Steve Jennings, the Founding Partner, Chief Innovation Officer and Futurist at Better Ventures opened up Wednesday afternoon's panel discussion entitled Understanding and Developing the Capacity for Transformative Relationships by asking the panellists to share what transformative partnerships mean to them.
“10 years ago, partnerships for sustainability were very transactional,” answered Loa Dalgaard Worm, the Executive Director at FSC Denmark. “NGOs wanted money to run their initiatives, and businesses wanted something to put it their CSR reports.”
“Sustainability, by definition is a multifaceted topic,” followed Patrick Bürgi, a Co-Founder of South Pole Group. “Therefore by definition we need to work across disciplines and stakeholders to have a real impact.”
While there is no right or wrong way to develop successful transformative partnerships, the panelists shared a few characteristics that shouldn’t be overlooked. Matt Stanley, the Sustainability Innovation Manager at IKEA asserted that transformative partnerships do not happen overnight. Just like a friendship, they take time to develop. They are also grounded in mutual trust between all of the partners involved. Kaisa Helena Tikk, the Global Advisor of Sustainability for Maersk Line, highlighted the importance of shared goals and values, and Virginie Helias, the VP of Global Sustainability at Proctor & Gamble (P&G) emphasised the need to agree on roles and responsibilities from the onset, as well as an actionable implementation plan.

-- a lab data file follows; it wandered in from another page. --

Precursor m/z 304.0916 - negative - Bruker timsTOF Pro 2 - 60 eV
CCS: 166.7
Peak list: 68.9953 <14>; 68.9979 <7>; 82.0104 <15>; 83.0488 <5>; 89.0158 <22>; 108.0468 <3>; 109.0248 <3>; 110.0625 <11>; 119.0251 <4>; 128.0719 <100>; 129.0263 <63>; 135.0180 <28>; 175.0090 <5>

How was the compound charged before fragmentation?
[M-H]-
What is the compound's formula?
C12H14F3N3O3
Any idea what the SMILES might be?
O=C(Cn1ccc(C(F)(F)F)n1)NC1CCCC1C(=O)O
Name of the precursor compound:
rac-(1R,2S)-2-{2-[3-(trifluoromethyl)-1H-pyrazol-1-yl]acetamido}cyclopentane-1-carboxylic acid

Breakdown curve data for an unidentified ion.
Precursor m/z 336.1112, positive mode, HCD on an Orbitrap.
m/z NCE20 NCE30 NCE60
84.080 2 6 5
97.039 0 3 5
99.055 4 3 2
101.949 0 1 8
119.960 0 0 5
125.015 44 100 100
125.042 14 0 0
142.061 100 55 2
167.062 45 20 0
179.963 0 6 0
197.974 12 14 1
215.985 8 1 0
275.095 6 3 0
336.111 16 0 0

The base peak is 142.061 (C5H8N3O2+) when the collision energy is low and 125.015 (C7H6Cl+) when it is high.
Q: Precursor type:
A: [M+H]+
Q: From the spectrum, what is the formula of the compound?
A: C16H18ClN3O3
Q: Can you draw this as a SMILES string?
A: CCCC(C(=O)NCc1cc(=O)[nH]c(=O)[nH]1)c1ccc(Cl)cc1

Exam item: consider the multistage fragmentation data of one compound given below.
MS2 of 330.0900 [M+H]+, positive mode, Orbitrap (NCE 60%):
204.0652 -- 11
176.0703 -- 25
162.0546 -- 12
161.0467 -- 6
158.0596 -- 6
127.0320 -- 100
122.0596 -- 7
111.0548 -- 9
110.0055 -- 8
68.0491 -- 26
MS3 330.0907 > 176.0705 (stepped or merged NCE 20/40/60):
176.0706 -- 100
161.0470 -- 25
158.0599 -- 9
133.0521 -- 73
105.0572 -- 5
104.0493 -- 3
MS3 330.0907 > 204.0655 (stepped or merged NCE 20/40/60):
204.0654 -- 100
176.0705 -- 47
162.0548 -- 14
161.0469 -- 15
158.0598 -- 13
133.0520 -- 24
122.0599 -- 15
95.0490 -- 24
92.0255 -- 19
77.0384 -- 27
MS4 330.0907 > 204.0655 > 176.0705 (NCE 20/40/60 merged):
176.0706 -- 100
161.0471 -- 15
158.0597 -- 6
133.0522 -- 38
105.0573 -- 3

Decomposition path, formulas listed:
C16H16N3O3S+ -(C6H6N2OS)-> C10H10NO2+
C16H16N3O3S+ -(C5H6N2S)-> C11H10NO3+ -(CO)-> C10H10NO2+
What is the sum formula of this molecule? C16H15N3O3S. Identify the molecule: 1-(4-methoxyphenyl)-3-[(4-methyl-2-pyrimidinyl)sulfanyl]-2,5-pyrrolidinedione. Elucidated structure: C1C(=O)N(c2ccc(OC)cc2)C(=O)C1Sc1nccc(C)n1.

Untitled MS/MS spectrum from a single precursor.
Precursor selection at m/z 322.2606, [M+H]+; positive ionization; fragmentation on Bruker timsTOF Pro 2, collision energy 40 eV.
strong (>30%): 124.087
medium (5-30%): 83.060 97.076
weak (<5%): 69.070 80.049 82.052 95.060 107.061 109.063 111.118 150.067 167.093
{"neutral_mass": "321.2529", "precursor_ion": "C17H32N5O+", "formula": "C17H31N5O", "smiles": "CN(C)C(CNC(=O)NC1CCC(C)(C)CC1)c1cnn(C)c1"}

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“Having a common goal is no use if you disagree on how to go about reaching it,” Helias said, stressing that agreeing on the details is key.
Internal transformation was also identified as an important requisite - partnerships need to be at the heart of a company’s strategy if they are to be successful.
Finding the right partners
One audience member asked the panellists to share their insights on how to find the right partners. Beyond the more obvious answers around the importance of shared vision and goals, the panellists reiterated the importance of looking outside of the box. Partnerships should not just be between NGOs and business – competitors working together on specific shared sustainability challenges can also be very impactful.
We often focus on building new partnerships, but the most successful transformative partnerships are often those formed off the back of existing transactional partnerships where trust has already been developed.
Finally, Helias noted that we continually forget the importance of partnering with consumers. Indeed, when asked what one impact they would like to see transformational partnerships have in the next 10 years, the panelists unanimously agreed on making sustainable living the norm. For this to happen, partnering with customers to make sustainable lifestyles desirable and affordable will be key.